noun, plural cos·mog·o·nies.
Origin of cosmogony
Examples from the Web for cosmogonic
The Indian cosmogonic tree is the symbol of vegetation, of universal life, and of immortality.Plant Lore, Legends, and Lyrics|Richard Folkard
This is probably the origin of Viçvakarman, “the all-creating,” to whom two cosmogonic hymns (x. 81–82) are addressed.A History of Sanskrit Literature|Arthur A. MacDonell
There are other cosmogonic myths besides that of the division of the giant Ymir.History of Religion|Allan Menzies
This is a cosmogonic myth whose essential elements belong to the same circle of ideas as the cosmogony of the Greeks.Elements of Folk Psychology|Wilhelm Wundt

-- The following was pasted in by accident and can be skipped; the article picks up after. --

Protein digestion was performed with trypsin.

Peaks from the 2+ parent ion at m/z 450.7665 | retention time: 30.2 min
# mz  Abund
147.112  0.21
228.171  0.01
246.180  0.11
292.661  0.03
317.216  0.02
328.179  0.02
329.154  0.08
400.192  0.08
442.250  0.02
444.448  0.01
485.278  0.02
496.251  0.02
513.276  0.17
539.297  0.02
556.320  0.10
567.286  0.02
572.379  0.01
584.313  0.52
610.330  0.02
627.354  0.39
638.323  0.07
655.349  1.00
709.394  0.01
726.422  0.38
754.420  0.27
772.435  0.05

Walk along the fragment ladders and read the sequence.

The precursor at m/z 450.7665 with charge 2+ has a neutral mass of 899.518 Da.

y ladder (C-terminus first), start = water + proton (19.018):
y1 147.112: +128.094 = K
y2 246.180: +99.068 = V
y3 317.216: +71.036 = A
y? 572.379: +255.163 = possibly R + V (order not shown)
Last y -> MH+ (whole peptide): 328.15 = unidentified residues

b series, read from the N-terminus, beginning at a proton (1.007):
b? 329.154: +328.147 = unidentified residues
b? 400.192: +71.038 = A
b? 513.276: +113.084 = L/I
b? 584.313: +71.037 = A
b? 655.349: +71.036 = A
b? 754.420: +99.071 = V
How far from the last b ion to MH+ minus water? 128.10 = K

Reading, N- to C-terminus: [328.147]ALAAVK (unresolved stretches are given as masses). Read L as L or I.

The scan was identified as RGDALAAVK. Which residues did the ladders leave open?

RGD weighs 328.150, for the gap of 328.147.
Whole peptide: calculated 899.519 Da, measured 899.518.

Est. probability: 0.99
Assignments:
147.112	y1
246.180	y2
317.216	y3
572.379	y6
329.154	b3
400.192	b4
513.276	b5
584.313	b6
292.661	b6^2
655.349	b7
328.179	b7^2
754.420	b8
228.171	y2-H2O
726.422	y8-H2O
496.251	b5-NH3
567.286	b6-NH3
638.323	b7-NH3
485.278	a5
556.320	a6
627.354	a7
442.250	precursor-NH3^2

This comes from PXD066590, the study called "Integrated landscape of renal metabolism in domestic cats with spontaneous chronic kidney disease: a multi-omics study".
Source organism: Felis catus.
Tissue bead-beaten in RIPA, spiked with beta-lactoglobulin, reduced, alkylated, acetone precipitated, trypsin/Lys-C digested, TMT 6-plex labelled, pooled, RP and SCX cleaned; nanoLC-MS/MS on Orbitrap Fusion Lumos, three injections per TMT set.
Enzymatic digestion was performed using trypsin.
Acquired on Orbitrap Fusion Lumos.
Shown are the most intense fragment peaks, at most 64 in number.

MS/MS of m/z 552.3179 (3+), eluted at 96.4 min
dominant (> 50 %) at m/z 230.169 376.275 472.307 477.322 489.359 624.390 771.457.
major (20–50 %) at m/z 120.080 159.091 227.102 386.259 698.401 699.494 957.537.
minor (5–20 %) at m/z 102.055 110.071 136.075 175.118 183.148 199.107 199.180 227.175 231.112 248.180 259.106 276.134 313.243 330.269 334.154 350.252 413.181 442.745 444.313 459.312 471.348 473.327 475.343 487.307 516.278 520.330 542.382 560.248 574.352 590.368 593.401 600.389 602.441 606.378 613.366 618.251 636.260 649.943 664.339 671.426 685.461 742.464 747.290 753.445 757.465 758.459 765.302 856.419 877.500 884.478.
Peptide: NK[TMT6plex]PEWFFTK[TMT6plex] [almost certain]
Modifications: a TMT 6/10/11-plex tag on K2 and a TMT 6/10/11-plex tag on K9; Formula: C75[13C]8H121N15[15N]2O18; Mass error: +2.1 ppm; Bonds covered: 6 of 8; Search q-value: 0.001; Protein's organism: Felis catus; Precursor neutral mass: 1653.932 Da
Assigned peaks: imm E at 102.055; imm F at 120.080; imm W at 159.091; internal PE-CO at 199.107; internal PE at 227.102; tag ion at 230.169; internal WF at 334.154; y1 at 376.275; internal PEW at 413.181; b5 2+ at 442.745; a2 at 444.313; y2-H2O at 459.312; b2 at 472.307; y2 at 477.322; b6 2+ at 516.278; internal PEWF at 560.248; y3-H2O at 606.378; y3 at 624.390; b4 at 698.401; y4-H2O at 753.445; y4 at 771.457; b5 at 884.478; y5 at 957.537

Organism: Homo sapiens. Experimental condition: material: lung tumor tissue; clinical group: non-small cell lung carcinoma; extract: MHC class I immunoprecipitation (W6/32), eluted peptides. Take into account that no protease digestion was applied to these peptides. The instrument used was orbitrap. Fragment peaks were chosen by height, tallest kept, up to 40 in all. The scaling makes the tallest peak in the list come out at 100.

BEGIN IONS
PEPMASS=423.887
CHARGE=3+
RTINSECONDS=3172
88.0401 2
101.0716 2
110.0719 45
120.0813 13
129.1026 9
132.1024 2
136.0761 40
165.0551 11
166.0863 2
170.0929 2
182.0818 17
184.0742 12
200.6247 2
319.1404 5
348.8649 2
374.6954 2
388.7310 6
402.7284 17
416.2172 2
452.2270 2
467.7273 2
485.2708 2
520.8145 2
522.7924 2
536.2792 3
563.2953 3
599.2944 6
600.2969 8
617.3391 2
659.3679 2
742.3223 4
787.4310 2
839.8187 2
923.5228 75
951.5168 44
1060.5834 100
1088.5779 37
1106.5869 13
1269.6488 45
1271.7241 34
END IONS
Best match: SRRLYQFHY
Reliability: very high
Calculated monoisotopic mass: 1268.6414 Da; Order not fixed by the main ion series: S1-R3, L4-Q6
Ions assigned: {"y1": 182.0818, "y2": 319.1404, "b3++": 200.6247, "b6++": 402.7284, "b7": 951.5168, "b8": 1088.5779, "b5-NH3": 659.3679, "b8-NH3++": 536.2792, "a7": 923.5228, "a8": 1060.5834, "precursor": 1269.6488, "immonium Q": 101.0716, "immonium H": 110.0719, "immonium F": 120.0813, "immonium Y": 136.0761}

The authorities for Greek cosmogonic myth are extremely various in date, character and value.Myth, Ritual, and Religion, Vol. 1|Andrew Lang
British Dictionary definitions for cosmogonic
noun plural -nies
Word Origin for cosmogony
Word Origin and History for cosmogonic
1690s as "a theory of the creation;" 1766 as "the creation of the universe," from Latinized form of Greek kosmogonia "creation of the world," from kosmos "world, universe" (see cosmos) + -gonia "a begetting."